Tax Exempt Bonds and Research
The University, as a non-profit educational institution, qualifies for issuance of tax-exempt bonds that have the benefit of offering to purchasers the advantage of tax-exempt interest. However, in order to retain tax-exempt status of the bonds, the University must use the funds, and facilities financed by the funds, in accordance with IRS regulations. One important condition is that any bond financed facility may not be used for more than a minimal “private business use”. Bonds issued to the University are typically part of a larger bond issue for other state purposes, and measurements of the limits on private use (10% of the total issue over the life of the bond) are complicated. But, generally, due to the complexities of calculating the de minimis use of bond financed facilities which are part of a much larger bond issuance, it is prudent to exercise care that we do not permit “private use” of our facilities that have active tax-exempt bond financing.
Under the Internal Revenue Code, “private business use” is defined as “use (directly or indirectly) in a trade or business carried on by any person other than a governmental unit.” I.R.C. 141(b)(6). Private business use may be found even in situations where the private entity does not occupy the tax-exempt space, but enjoys special legal entitlements of use, or special economic benefits, as may be the case in the licensing terms in a sponsored research agreement. Research sponsored by a commercial entity is considered “private business” for IRS purposes unless it falls within one of two safe harbors described in Rev. Proc. 2007-47. (26 CFR 1.141-3: Definition of Private Business Use)
The first “safe harbor” relates to the timing of and the price paid for a license to use the intellectual property resulting from corporate or privately sponsored research. Research will not be considered private business if (1) any license or other use of resulting technology by the private sponsor is permitted only on the same terms as the university would permit that use by a non-sponsoring party (competitive price) and (2) the price paid for use of the resulting technology must be determined at the time that the resulting technology is available for use. (i.e. the royalty rate or other consideration for the license cannot be included in the research agreement). As unfair as this may seem to industry sponsors, who understandably believe that they should get a “better deal” to use the results of research they have funded, the university can only grant the sponsor license rights in the research agreement that it would be willing to grant to a non-sponsor. Our bond counsels have advised, however, that the option to an exclusive license does not remove a research agreement from the “safe harbor” protection of Rev.Proc. 2007-47.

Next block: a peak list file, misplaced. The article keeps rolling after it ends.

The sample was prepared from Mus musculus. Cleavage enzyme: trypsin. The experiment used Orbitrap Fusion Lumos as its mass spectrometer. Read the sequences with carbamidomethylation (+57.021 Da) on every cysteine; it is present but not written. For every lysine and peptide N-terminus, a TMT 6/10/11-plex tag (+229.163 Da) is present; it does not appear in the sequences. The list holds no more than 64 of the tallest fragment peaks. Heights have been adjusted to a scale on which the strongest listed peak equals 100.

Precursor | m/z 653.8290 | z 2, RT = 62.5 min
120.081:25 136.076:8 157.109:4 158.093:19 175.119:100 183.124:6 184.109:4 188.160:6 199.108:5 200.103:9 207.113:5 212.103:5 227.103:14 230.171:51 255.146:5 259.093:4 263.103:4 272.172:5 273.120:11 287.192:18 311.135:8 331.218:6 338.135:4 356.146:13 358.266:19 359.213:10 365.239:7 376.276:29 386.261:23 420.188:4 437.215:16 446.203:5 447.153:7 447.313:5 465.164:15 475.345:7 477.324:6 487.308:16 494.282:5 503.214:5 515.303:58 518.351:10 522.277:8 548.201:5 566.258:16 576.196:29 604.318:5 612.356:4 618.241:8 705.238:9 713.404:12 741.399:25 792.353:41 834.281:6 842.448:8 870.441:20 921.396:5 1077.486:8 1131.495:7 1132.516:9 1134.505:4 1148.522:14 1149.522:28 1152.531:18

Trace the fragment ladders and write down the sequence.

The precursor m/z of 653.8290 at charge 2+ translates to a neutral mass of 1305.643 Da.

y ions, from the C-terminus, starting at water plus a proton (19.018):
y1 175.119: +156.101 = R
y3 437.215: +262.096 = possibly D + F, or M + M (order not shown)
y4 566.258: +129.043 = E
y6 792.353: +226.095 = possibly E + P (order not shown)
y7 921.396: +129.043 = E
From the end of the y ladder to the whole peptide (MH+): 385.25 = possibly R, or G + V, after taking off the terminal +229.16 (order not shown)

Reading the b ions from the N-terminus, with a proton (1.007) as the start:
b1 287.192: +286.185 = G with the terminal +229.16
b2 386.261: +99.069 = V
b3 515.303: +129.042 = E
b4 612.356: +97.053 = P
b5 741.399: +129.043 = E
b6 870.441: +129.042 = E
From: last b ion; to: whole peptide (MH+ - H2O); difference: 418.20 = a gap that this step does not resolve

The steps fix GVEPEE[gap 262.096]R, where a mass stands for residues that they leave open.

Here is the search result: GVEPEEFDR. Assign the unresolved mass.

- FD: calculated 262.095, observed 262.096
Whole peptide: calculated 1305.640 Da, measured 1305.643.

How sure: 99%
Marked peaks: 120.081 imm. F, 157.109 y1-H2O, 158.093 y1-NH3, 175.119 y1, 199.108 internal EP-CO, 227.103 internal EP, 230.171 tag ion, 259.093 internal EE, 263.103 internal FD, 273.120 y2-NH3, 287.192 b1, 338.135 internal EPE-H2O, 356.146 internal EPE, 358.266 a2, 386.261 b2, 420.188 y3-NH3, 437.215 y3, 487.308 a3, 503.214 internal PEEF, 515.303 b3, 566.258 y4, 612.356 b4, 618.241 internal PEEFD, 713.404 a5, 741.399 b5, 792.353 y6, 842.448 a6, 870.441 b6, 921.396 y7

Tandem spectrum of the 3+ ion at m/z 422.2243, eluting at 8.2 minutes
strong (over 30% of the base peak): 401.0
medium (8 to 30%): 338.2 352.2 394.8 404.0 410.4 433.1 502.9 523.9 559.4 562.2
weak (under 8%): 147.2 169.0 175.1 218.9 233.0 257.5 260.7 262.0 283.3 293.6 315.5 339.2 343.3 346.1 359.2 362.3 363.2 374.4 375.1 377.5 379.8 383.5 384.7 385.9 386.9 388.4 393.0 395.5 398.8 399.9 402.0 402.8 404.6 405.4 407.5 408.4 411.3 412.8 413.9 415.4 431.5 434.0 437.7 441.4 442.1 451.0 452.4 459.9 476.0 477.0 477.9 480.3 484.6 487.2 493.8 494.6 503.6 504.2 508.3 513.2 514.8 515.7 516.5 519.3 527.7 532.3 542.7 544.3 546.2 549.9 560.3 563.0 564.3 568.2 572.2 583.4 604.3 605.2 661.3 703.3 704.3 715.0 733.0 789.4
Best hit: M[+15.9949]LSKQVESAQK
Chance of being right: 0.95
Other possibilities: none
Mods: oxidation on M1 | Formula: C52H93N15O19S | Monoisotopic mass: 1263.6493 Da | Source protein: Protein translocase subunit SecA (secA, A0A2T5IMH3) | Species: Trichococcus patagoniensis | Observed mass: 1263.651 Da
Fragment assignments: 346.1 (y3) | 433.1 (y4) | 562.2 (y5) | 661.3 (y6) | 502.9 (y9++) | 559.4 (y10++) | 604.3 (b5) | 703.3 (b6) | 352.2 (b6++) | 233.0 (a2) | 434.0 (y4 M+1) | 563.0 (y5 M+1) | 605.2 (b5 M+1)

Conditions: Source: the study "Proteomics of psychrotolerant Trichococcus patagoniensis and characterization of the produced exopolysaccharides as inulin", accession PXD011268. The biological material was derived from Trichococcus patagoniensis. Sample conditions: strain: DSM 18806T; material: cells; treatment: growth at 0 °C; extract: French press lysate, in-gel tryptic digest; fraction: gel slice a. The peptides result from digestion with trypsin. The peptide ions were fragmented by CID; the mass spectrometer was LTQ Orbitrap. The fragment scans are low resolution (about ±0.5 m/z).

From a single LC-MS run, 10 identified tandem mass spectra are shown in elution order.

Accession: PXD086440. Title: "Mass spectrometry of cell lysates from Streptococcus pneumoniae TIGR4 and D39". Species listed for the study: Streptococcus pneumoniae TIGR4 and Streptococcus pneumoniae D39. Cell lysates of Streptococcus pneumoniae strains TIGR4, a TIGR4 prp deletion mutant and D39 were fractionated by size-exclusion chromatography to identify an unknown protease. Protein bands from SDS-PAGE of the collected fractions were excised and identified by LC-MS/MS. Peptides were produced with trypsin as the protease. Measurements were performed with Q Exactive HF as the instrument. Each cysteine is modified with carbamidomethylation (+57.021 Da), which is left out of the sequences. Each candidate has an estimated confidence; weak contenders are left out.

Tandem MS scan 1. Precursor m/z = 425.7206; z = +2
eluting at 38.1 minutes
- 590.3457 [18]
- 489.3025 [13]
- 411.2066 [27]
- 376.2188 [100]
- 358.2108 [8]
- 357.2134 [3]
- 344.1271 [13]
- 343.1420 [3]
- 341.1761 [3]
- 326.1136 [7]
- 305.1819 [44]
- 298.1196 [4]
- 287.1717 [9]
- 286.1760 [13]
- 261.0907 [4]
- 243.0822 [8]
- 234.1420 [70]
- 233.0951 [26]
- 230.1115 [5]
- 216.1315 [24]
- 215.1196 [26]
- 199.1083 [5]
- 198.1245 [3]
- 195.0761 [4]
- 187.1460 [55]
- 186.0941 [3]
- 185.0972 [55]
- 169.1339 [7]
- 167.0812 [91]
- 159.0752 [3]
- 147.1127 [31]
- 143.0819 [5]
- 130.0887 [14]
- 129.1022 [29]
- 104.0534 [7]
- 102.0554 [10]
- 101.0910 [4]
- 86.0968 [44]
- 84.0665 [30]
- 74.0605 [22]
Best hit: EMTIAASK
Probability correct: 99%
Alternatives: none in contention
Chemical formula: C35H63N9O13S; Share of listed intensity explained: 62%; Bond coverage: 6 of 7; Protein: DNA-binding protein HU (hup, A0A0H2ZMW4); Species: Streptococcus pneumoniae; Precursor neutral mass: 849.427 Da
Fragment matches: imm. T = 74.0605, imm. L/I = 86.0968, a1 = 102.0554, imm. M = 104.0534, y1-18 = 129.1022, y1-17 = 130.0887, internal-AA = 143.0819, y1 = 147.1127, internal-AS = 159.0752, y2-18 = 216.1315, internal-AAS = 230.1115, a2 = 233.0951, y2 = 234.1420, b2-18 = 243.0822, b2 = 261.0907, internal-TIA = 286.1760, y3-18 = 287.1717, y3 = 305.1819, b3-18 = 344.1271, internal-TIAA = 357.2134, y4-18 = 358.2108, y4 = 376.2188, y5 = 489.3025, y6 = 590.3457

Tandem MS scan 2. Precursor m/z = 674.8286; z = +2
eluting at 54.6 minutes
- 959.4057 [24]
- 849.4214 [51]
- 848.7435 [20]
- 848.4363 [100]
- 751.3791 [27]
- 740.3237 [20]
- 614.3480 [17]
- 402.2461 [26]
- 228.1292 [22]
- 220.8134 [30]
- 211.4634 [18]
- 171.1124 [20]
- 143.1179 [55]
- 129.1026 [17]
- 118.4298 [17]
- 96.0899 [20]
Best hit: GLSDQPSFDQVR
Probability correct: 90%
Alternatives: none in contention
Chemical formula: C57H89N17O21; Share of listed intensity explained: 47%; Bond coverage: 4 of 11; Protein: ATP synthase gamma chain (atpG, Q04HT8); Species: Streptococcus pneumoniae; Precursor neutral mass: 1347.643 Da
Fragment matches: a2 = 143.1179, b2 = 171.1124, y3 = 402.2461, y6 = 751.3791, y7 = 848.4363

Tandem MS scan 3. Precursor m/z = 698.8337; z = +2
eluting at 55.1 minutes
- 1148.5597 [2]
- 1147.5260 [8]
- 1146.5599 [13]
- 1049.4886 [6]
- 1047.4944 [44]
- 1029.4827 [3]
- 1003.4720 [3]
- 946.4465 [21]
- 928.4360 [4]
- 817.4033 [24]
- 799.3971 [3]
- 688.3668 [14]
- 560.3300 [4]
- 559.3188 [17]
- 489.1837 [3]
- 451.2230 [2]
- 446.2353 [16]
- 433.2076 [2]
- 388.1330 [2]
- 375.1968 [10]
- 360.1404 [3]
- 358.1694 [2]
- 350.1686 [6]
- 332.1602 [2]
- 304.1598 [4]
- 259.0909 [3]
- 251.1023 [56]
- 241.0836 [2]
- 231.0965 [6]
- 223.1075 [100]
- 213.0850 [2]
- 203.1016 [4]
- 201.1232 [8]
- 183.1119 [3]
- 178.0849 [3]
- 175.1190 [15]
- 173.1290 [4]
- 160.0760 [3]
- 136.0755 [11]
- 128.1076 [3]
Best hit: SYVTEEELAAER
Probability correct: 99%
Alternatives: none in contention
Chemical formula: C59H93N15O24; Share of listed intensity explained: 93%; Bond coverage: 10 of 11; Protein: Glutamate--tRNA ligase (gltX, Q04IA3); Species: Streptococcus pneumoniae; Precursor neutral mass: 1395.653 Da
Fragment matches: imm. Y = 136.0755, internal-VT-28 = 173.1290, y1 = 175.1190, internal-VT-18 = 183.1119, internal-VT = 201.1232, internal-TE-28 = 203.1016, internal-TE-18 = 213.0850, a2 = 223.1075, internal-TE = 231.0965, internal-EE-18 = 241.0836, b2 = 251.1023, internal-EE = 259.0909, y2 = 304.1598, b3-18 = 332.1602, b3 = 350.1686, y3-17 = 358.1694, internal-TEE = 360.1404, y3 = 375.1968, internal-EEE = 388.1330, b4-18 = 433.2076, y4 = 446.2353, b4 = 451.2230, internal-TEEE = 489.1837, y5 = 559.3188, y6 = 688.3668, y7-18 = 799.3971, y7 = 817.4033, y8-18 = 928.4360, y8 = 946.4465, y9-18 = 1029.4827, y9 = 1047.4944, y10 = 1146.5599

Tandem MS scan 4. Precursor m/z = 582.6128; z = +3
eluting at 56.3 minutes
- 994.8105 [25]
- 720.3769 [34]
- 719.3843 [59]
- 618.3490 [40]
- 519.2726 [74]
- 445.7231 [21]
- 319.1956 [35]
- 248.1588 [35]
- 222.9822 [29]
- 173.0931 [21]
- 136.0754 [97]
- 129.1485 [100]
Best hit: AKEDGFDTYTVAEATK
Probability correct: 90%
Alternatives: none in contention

The second “safe harbor” relates to the non-exclusive royalty free license obtained by the federal government when an invention arises from federally funded research. Bayh-Dole Act. 35 USC 202(c)(4). Since the IRS considers the federal government to be “private” for purposes of tax-exempt bond financed facilities, it was the intent of the drafters of Rev. Proc. 2007-47 to ensure that the non-exclusive license granted under Bayh-Dole not trigger the “private use” disqualification for tax-exempt treatment. Rev. Proc. 2007-47 provides that an industry sponsor may receive a non exclusive royalty free license on the same basis as the federal government. Under Rev. Proc. 2007-47, industry or federally sponsored research will not be considered “private business” if (1) the research is “governmentally” performed basic research (2) the university determines the research to be performed and the manner in which it is to be performed (3) title to any patent or other product incidentally resulting from the basic research lies exclusively with the university and (4) the sponsor or sponsors are entitled to no more than a nonexclusive royalty free license to use the product of any of that research.
The IRS Office of the General Counsel has advised that the royalty-free nonexclusive that may be granted to a private industry sponsor is exactly the same as that granted to the federal government under Bayh-Dole. That license is a royalty free license to use the technology or have it made for the use of the sponsor/licensee. It does not include the granting of a commercial license.
Since bonds issued to a University are typically part of a larger bond issuance for other governmental purposes, such as public schools or other facilities that do not have any private use, University private use may be minimized by other funded facilities with no private use. To be certain that we are within the 10% limit on private use, however, we must be able to track the facility to the specific bond issuance and to know how much private use, beyond our own, attaches to all the facilities funded by the bond issuance. In those cases where we are uncertain as to whether any specific “private use” would cause the total “private use” for the bond issuance to exceed the 10% limit, it is very important that the University take care to operate within the “safe harbor” conditions described above. The consequence of failing to adhere to these conditions, or to fall within the de minimis exception, is that the IRS can revoke the tax exempt status of the bond issue, causing the entire debt on the state bond issue to be due immediately.
For additional information on private activity in the University’s tax exempt bond buildings contact: Lori Johnson, Director, Strategic Debt Management, 919-513-0748 or the Office of General Counsel, 919-515-3071.